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Doughnut Shop: Voodoo Doughnut

Portland, Ore.

Doughnut Shop: Voodoo Doughnut

Kevin Sampsell
8 Snaps

It’s a busy Friday night and I’m watching Kenneth “Cat Daddy” Pogson slather fresh hot strawberry fritters with some strong-wristed ladle action. We’re in the cramped work area of a shop that’s quickly becoming legendary: Voodoo Doughnut. I ask Pogson what doughnut creations haven’t worked out. He mentions something called a Seven-Layer doughnut. “It was just too hard to make—a plain cake with seven damn things on it.” Then there’s the Red Bull Glazed doughnut with powdered sugar. “I’m not sure how much Red Bull you got out of it,” he says.

Two of the shop’s claims to infamy were the Nyquil Glazed doughnut and the Vanilla Pepto Crushed Tums doughnut, until health officials told them to stop making them. “The Nyquil one was kind of a lark, but that’s the one that got the most famous. With the Pepto doughnut, I honestly thought if you had that shot of tequila you shouldn’t have at 2:00 a.m., and then you got sugar, bread, Pepto, and Tums, you’d either feel better or puke your ass off and then feel better because you got it out of your system. So it was a win-win either way.”

Opened in May of 2003, Voodoo Doughnut operated during vampire hours—open all night and closed during the day—until it recently expanded its hours. The shop often serves people taking breaks between bands or drinks in the heart of Portland’s downtown club scene. The building is roughly a hundred years old. One former tenant in the neighborhood was the X-Ray Café, an all-ages club run by Tres Shannon, who now manages Voodoo Doughnut with Pogson. Shannon also hosts a karaoke night at the club across the street, and he’s Mick Jagger in a Rolling Stones tribute band. “I don’t write songs; I just cover songs,” he says. “I’m kind of a poser, really.”

One annual event worth considering is the Voodoo Doughnut Cock Fest. Pogson explains: “The stage (which looms over the single bathroom) is closed off by curtains so (participants) have privacy. We provide them with a video and dirty magazines so they can prepare. Then they stack as many doughnuts as they can on their dicks. When the curtains open, they show how many they’re holding.” The winner earns fifty dollars and a “Cock and Balls doughnut” (a triple cream–filled phallic pastry). The small shop (the capacity is fifteen, though naturally many more can be crammed in) plays host to other odd events. “We’ve had eleven-year-old punk bands, puppet shows, storytellers, and Janet from Sleater-Kinney did a one-hour drum solo once,” says Shannon. They also host monthly doughnut-eating contests, weekly Swahili lessons, and garish wedding ceremonies. “I’ve done about four hundred ceremonies,” says Pogson, an ordained minister.“ About forty of them have been legit.”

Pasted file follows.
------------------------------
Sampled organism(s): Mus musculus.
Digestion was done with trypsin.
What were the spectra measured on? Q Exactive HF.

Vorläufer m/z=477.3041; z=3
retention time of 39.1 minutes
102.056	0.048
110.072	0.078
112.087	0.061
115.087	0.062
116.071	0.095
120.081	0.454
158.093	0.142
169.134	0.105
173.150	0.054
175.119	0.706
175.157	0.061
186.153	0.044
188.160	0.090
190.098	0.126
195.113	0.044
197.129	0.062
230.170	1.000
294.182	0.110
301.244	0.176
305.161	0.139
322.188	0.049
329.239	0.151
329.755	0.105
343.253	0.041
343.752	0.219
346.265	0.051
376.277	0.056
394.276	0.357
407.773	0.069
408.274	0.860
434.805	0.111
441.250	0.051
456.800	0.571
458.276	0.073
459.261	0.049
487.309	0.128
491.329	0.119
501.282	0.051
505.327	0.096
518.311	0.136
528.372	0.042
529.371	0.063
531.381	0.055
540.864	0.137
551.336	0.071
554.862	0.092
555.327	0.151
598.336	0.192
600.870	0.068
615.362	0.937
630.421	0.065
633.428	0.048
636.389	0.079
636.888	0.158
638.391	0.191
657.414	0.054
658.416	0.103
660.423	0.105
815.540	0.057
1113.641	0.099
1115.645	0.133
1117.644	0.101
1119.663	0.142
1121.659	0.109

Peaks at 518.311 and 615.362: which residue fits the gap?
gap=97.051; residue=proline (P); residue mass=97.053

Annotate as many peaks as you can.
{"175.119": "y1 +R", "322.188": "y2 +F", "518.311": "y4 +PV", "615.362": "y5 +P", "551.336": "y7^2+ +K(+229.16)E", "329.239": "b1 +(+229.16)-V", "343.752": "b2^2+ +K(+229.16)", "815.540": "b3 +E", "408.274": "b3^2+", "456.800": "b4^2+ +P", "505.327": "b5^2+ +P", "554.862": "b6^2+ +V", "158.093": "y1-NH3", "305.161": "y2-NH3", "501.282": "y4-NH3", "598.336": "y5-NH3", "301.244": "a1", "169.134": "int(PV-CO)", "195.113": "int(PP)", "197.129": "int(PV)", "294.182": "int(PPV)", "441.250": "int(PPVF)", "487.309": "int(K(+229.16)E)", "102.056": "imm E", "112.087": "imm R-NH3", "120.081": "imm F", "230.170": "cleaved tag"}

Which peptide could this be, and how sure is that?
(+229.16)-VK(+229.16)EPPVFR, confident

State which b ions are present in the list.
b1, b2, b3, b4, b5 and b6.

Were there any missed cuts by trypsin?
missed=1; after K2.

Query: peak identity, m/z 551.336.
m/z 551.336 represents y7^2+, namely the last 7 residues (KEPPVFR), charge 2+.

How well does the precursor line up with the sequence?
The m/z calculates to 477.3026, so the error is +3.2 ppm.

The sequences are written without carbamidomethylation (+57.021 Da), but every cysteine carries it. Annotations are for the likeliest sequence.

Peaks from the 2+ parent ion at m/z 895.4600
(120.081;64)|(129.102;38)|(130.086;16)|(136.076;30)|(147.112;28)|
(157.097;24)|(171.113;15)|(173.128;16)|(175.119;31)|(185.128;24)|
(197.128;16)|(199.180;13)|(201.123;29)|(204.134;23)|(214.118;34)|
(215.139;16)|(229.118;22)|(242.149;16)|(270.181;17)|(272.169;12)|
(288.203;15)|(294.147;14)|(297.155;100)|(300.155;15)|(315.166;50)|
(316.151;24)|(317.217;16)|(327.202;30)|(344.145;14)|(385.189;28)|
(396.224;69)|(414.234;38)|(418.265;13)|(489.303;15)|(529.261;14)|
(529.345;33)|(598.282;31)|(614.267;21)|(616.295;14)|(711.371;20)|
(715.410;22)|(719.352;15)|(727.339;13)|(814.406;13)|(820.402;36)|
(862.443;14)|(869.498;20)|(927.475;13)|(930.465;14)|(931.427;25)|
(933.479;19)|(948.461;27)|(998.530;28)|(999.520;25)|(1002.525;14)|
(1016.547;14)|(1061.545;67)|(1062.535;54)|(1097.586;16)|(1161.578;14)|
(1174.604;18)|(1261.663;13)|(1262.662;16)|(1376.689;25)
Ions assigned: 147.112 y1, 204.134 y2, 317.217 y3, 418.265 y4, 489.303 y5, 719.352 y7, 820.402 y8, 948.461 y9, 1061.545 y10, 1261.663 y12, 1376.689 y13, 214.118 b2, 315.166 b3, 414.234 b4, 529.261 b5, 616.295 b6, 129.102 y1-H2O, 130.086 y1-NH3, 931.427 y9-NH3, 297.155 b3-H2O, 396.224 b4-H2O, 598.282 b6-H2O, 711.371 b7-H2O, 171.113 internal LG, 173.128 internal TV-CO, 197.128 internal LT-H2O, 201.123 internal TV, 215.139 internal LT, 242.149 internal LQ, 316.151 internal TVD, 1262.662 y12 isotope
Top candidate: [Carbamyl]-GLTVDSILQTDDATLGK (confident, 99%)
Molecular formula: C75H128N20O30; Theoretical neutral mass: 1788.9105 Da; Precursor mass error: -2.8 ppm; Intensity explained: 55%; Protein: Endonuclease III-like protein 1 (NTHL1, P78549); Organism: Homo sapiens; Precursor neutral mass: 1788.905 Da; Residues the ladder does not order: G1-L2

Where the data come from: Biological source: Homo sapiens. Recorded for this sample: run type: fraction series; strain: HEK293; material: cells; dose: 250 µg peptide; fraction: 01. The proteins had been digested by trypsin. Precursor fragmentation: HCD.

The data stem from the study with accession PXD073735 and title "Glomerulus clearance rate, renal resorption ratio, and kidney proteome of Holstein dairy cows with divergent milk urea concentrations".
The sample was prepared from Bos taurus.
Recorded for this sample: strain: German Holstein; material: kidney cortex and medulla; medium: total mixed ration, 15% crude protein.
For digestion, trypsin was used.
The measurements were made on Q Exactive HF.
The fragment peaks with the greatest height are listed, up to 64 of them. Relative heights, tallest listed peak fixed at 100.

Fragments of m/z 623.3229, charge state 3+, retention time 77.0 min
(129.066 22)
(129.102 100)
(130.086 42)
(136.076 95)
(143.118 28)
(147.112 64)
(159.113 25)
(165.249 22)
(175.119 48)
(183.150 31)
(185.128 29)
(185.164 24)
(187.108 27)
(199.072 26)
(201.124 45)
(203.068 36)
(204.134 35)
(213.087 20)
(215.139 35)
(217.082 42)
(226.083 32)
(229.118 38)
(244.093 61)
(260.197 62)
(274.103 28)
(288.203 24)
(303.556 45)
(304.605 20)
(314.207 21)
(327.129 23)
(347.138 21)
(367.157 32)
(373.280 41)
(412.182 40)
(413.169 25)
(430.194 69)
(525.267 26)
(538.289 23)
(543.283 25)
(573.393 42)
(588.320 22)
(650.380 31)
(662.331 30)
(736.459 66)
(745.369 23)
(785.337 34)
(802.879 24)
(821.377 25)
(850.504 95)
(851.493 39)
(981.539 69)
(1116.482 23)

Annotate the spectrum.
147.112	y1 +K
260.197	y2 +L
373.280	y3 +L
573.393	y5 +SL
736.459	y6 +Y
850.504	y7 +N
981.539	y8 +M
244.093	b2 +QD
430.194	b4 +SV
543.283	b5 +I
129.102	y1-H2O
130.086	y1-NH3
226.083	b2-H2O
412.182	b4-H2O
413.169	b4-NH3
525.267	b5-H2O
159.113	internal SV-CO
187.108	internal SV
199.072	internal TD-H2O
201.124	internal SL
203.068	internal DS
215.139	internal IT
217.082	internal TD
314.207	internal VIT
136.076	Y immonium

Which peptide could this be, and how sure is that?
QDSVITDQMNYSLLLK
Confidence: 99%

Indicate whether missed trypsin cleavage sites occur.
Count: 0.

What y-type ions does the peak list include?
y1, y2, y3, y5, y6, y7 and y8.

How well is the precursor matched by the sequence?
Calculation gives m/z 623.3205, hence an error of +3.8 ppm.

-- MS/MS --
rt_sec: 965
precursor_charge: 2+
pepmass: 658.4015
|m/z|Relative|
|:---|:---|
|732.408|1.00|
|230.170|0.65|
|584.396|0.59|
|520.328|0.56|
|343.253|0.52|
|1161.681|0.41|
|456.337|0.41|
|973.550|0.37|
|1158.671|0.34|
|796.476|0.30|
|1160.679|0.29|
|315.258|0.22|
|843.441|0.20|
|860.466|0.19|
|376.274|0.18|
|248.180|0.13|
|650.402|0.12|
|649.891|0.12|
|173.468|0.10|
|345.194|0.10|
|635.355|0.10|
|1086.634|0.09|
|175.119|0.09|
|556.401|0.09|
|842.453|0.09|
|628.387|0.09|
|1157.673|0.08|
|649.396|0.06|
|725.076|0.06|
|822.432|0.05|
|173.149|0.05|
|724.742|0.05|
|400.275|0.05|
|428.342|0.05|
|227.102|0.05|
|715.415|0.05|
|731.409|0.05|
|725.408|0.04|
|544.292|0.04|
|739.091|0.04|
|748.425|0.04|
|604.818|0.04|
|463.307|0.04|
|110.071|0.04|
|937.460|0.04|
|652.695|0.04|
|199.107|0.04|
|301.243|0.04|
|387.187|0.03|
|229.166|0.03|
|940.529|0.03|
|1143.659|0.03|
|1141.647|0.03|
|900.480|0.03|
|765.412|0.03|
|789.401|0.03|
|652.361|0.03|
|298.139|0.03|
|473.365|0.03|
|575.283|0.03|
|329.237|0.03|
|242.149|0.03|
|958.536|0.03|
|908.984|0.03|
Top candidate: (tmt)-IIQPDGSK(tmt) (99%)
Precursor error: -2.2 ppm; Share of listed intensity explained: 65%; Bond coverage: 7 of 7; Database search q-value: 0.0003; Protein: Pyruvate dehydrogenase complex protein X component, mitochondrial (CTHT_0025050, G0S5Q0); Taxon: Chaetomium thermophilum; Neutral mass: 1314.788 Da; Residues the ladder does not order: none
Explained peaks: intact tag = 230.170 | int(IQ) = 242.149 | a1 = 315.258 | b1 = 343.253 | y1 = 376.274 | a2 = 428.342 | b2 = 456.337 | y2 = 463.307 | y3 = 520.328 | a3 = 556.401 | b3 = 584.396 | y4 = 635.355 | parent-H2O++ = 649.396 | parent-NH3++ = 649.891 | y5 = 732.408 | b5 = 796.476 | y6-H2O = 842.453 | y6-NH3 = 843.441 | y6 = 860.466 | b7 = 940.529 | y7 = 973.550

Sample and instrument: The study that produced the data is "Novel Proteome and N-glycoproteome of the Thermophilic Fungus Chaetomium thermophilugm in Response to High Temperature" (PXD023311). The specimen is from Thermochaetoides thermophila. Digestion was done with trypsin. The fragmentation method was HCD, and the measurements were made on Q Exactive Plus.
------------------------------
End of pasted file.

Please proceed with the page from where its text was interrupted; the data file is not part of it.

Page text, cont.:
But even with all the hoopla, he says the doughnuts come first. “It’s all P.T. Barnum; it’s all the show. But you have to have a good product, number one.” Many doughnuts feature breakfast cereal or candy. The Triple Chocolate Penetration is a chocolate cake doughnut with chocolate frosting and Cocoa Puffs on top. The Butter Fingering consists of devil’s food, vanilla frosting, and crushed Butterfingers. My favorite is something called a No Name. It’s chocolate frosting on a raised doughnut with peanut butter and Rice Krispies.

A recent creation is the Maple Baby Blunt, a cigar-shaped pastry with either pink or blue sprinkles. They’re passed out at hospitals when a baby is born: “Because you can’t smoke cigars in hospitals,” Pogson says.

In the span of just over an hour, I’ve heard so many odd stories about the shop, I’m not sure how to fit them onto one magazine page. There’s the recent Mudhoney video shoot/food fight, the impressive bathroom mural made entirely of duct tape, the appearances on the Food Network and Good Morning America, the documentary film, and the Voodoo Doughnut theme song, written by their janitor, a Special Olympics medalist who often cleans in the buff. As it says over their door, The Magic is in the Hole.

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